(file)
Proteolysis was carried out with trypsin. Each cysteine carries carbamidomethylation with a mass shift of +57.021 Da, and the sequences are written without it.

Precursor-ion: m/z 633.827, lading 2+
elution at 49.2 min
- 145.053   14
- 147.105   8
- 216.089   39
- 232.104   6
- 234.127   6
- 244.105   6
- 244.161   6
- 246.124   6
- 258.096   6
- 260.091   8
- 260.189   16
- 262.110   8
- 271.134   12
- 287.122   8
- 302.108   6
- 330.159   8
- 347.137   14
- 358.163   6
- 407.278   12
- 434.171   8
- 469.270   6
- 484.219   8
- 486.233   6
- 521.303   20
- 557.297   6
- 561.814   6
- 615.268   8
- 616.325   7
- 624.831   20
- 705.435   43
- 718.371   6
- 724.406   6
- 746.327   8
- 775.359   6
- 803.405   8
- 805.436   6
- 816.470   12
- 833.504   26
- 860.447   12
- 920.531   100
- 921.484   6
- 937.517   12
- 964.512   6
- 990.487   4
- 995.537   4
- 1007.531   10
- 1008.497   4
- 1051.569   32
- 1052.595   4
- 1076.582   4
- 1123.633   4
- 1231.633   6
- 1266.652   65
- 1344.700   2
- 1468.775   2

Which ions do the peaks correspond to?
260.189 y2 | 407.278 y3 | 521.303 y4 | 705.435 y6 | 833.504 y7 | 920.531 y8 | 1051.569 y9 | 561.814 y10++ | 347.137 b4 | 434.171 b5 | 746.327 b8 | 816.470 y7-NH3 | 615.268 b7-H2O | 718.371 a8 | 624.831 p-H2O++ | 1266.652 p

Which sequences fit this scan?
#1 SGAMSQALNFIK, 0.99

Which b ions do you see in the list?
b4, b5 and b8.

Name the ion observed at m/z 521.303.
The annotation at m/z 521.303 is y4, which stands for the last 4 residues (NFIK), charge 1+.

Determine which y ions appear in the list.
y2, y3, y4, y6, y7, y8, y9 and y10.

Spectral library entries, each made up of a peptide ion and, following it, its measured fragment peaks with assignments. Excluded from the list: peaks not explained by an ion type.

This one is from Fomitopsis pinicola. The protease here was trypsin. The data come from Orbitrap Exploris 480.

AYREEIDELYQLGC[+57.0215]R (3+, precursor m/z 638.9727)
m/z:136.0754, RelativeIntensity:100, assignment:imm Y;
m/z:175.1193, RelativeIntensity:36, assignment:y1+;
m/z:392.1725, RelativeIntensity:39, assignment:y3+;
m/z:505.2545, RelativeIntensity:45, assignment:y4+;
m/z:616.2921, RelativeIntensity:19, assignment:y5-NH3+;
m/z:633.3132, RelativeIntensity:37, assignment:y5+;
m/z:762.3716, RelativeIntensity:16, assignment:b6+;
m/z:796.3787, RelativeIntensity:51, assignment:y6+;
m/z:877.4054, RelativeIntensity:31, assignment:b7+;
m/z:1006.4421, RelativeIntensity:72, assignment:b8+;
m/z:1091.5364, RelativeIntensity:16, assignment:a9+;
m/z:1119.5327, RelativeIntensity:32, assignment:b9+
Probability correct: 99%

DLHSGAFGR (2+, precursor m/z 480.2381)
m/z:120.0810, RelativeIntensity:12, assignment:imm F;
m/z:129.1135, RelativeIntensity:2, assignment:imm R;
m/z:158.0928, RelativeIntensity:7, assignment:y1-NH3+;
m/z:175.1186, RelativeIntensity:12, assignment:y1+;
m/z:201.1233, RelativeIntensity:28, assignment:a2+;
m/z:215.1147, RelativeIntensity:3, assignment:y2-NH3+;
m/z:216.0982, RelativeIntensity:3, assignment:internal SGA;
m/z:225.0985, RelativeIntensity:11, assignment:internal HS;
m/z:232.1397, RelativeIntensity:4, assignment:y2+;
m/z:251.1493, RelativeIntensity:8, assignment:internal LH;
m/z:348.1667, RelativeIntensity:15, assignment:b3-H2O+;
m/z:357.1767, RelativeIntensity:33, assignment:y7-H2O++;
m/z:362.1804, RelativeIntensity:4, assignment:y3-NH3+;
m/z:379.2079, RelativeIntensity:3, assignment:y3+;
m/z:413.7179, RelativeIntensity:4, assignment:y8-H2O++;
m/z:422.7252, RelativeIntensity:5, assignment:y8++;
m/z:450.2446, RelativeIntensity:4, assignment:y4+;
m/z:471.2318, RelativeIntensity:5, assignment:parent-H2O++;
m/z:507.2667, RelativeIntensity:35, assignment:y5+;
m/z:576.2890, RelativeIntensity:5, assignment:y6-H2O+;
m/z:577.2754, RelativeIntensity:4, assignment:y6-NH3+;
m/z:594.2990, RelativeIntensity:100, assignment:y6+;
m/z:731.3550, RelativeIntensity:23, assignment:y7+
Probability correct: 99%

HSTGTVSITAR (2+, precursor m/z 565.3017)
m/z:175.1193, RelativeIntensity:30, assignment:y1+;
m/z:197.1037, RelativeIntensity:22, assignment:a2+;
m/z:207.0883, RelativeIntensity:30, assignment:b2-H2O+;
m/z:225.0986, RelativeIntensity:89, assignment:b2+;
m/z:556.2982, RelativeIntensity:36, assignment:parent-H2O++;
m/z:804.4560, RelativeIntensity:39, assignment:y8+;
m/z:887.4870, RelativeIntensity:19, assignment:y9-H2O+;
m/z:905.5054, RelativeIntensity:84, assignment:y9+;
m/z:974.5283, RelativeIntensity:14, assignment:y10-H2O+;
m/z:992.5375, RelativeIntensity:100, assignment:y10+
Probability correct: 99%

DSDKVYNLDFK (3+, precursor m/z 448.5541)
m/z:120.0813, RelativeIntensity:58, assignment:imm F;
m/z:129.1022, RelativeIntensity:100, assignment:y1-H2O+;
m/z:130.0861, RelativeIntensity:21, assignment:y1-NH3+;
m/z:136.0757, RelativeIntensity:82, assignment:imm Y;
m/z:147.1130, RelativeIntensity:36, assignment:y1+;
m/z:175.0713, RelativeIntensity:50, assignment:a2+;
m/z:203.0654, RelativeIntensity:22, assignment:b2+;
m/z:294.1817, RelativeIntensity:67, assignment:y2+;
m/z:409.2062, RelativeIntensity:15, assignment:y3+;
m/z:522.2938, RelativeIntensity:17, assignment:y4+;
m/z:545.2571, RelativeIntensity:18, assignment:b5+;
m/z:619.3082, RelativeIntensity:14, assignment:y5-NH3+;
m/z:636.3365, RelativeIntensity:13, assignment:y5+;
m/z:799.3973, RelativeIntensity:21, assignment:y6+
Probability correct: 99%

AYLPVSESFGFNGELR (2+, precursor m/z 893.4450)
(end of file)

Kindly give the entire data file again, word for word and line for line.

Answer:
Proteolysis was carried out with trypsin. Each cysteine carries carbamidomethylation with a mass shift of +57.021 Da, and the sequences are written without it.

Precursor-ion: m/z 633.827, lading 2+
elution at 49.2 min
- 145.053   14
- 147.105   8
- 216.089   39
- 232.104   6
- 234.127   6
- 244.105   6
- 244.161   6
- 246.124   6
- 258.096   6
- 260.091   8
- 260.189   16
- 262.110   8
- 271.134   12
- 287.122   8
- 302.108   6
- 330.159   8
- 347.137   14
- 358.163   6
- 407.278   12
- 434.171   8
- 469.270   6
- 484.219   8
- 486.233   6
- 521.303   20
- 557.297   6
- 561.814   6
- 615.268   8
- 616.325   7
- 624.831   20
- 705.435   43
- 718.371   6
- 724.406   6
- 746.327   8
- 775.359   6
- 803.405   8
- 805.436   6
- 816.470   12
- 833.504   26
- 860.447   12
- 920.531   100
- 921.484   6
- 937.517   12
- 964.512   6
- 990.487   4
- 995.537   4
- 1007.531   10
- 1008.497   4
- 1051.569   32
- 1052.595   4
- 1076.582   4
- 1123.633   4
- 1231.633   6
- 1266.652   65
- 1344.700   2
- 1468.775   2

Which ions do the peaks correspond to?
260.189 y2 | 407.278 y3 | 521.303 y4 | 705.435 y6 | 833.504 y7 | 920.531 y8 | 1051.569 y9 | 561.814 y10++ | 347.137 b4 | 434.171 b5 | 746.327 b8 | 816.470 y7-NH3 | 615.268 b7-H2O | 718.371 a8 | 624.831 p-H2O++ | 1266.652 p

Which sequences fit this scan?
#1 SGAMSQALNFIK, 0.99

Which b ions do you see in the list?
b4, b5 and b8.

Name the ion observed at m/z 521.303.
The annotation at m/z 521.303 is y4, which stands for the last 4 residues (NFIK), charge 1+.

Determine which y ions appear in the list.
y2, y3, y4, y6, y7, y8, y9 and y10.

Spectral library entries, each made up of a peptide ion and, following it, its measured fragment peaks with assignments. Excluded from the list: peaks not explained by an ion type.

This one is from Fomitopsis pinicola. The protease here was trypsin. The data come from Orbitrap Exploris 480.

AYREEIDELYQLGC[+57.0215]R (3+, precursor m/z 638.9727)
m/z:136.0754, RelativeIntensity:100, assignment:imm Y;
m/z:175.1193, RelativeIntensity:36, assignment:y1+;
m/z:392.1725, RelativeIntensity:39, assignment:y3+;
m/z:505.2545, RelativeIntensity:45, assignment:y4+;
m/z:616.2921, RelativeIntensity:19, assignment:y5-NH3+;
m/z:633.3132, RelativeIntensity:37, assignment:y5+;
m/z:762.3716, RelativeIntensity:16, assignment:b6+;
m/z:796.3787, RelativeIntensity:51, assignment:y6+;
m/z:877.4054, RelativeIntensity:31, assignment:b7+;
m/z:1006.4421, RelativeIntensity:72, assignment:b8+;
m/z:1091.5364, RelativeIntensity:16, assignment:a9+;
m/z:1119.5327, RelativeIntensity:32, assignment:b9+
Probability correct: 99%

DLHSGAFGR (2+, precursor m/z 480.2381)
m/z:120.0810, RelativeIntensity:12, assignment:imm F;
m/z:129.1135, RelativeIntensity:2, assignment:imm R;
m/z:158.0928, RelativeIntensity:7, assignment:y1-NH3+;
m/z:175.1186, RelativeIntensity:12, assignment:y1+;
m/z:201.1233, RelativeIntensity:28, assignment:a2+;
m/z:215.1147, RelativeIntensity:3, assignment:y2-NH3+;
m/z:216.0982, RelativeIntensity:3, assignment:internal SGA;
m/z:225.0985, RelativeIntensity:11, assignment:internal HS;
m/z:232.1397, RelativeIntensity:4, assignment:y2+;
m/z:251.1493, RelativeIntensity:8, assignment:internal LH;
m/z:348.1667, RelativeIntensity:15, assignment:b3-H2O+;
m/z:357.1767, RelativeIntensity:33, assignment:y7-H2O++;
m/z:362.1804, RelativeIntensity:4, assignment:y3-NH3+;
m/z:379.2079, RelativeIntensity:3, assignment:y3+;
m/z:413.7179, RelativeIntensity:4, assignment:y8-H2O++;
m/z:422.7252, RelativeIntensity:5, assignment:y8++;
m/z:450.2446, RelativeIntensity:4, assignment:y4+;
m/z:471.2318, RelativeIntensity:5, assignment:parent-H2O++;
m/z:507.2667, RelativeIntensity:35, assignment:y5+;
m/z:576.2890, RelativeIntensity:5, assignment:y6-H2O+;
m/z:577.2754, RelativeIntensity:4, assignment:y6-NH3+;
m/z:594.2990, RelativeIntensity:100, assignment:y6+;
m/z:731.3550, RelativeIntensity:23, assignment:y7+
Probability correct: 99%

HSTGTVSITAR (2+, precursor m/z 565.3017)
m/z:175.1193, RelativeIntensity:30, assignment:y1+;
m/z:197.1037, RelativeIntensity:22, assignment:a2+;
m/z:207.0883, RelativeIntensity:30, assignment:b2-H2O+;
m/z:225.0986, RelativeIntensity:89, assignment:b2+;
m/z:556.2982, RelativeIntensity:36, assignment:parent-H2O++;
m/z:804.4560, RelativeIntensity:39, assignment:y8+;
m/z:887.4870, RelativeIntensity:19, assignment:y9-H2O+;
m/z:905.5054, RelativeIntensity:84, assignment:y9+;
m/z:974.5283, RelativeIntensity:14, assignment:y10-H2O+;
m/z:992.5375, RelativeIntensity:100, assignment:y10+
Probability correct: 99%

DSDKVYNLDFK (3+, precursor m/z 448.5541)
m/z:120.0813, RelativeIntensity:58, assignment:imm F;
m/z:129.1022, RelativeIntensity:100, assignment:y1-H2O+;
m/z:130.0861, RelativeIntensity:21, assignment:y1-NH3+;
m/z:136.0757, RelativeIntensity:82, assignment:imm Y;
m/z:147.1130, RelativeIntensity:36, assignment:y1+;
m/z:175.0713, RelativeIntensity:50, assignment:a2+;
m/z:203.0654, RelativeIntensity:22, assignment:b2+;
m/z:294.1817, RelativeIntensity:67, assignment:y2+;
m/z:409.2062, RelativeIntensity:15, assignment:y3+;
m/z:522.2938, RelativeIntensity:17, assignment:y4+;
m/z:545.2571, RelativeIntensity:18, assignment:b5+;
m/z:619.3082, RelativeIntensity:14, assignment:y5-NH3+;
m/z:636.3365, RelativeIntensity:13, assignment:y5+;
m/z:799.3973, RelativeIntensity:21, assignment:y6+
Probability correct: 99%

AYLPVSESFGFNGELR (2+, precursor m/z 893.4450)